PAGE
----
I believe in second chances (I think I probably say that a lot on this blog). It is entirely possible that Swoverland has fully paid his debt to society and is truly reformed. But this is not about his rights.
This is about his daughter’s right to not be around people who have tried to kill her. The key consideration in any child custody determination is the “best interest of the child.” It is an ill-defined, subjective concept almost entirely left to the discretion of the trial judge, but it is also the best standard anyone has been able to come up with.
By all accounts, the Judge D’Addabbo looked at every possible perspective and did not just railroad Swoverland. Swoverland and his attorney also only asked for highly-supervised visitations. Still, it seems hard to argue that the child’s best interests are served by some time away from dad. The door is open for future visitation, but only when the child is ready.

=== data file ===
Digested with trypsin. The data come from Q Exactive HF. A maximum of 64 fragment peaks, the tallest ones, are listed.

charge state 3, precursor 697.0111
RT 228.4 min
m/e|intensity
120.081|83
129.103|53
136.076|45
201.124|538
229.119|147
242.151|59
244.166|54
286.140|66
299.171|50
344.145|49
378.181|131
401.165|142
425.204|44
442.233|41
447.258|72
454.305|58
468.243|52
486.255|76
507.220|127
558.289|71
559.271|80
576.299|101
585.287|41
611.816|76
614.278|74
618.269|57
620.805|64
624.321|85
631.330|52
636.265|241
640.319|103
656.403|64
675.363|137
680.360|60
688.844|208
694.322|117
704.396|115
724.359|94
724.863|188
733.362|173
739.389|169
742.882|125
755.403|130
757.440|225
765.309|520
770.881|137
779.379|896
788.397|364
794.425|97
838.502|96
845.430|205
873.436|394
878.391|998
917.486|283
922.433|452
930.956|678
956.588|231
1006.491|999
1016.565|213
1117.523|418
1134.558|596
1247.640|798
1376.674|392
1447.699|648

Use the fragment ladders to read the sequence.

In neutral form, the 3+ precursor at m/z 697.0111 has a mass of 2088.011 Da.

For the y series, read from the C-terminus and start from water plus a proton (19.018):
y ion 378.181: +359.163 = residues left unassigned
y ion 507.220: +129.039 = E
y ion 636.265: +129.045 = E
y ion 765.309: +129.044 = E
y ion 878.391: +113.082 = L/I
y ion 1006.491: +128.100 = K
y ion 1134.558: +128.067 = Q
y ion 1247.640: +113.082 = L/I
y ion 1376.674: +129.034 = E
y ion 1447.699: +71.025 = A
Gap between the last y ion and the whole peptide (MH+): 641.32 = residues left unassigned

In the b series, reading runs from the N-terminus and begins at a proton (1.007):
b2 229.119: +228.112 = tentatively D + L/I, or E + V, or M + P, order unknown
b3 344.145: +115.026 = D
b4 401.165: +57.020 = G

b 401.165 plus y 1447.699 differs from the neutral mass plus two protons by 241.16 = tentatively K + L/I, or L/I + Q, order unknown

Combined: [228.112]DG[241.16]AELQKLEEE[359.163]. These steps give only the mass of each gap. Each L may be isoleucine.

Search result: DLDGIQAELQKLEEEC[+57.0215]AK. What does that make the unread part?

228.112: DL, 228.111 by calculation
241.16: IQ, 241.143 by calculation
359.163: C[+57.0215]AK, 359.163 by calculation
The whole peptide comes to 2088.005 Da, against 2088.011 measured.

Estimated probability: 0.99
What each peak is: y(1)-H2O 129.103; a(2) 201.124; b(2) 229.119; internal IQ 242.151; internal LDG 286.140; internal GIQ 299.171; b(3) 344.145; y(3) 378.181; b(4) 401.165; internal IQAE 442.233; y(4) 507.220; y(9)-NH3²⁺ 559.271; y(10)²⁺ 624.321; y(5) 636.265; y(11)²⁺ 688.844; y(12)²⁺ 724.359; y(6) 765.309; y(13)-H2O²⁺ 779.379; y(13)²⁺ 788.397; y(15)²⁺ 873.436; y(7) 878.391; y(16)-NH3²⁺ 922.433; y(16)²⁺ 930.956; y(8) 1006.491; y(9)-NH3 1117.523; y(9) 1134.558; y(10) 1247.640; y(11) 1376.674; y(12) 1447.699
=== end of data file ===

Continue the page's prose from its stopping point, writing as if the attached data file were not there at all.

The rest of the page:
The judge adopted the position of the sentencing judge, Superior Court Judge Joan Alexander, who held open the prospect of visitation at some future time, but only when the daughter, 8 at the time of the crime and now 12, was old enough to protect herself and seek help if she felt threatened or uncomfortable. D’Addabbo noted that Alexander envisioned that the child would be at least 18 before any visits occurred.
Even the mom agrees that some visitation should occur someday. But not now. This case is a good, albeit extreme, example of when a parent’s rights to their child are secondary to a child’s “best interest.”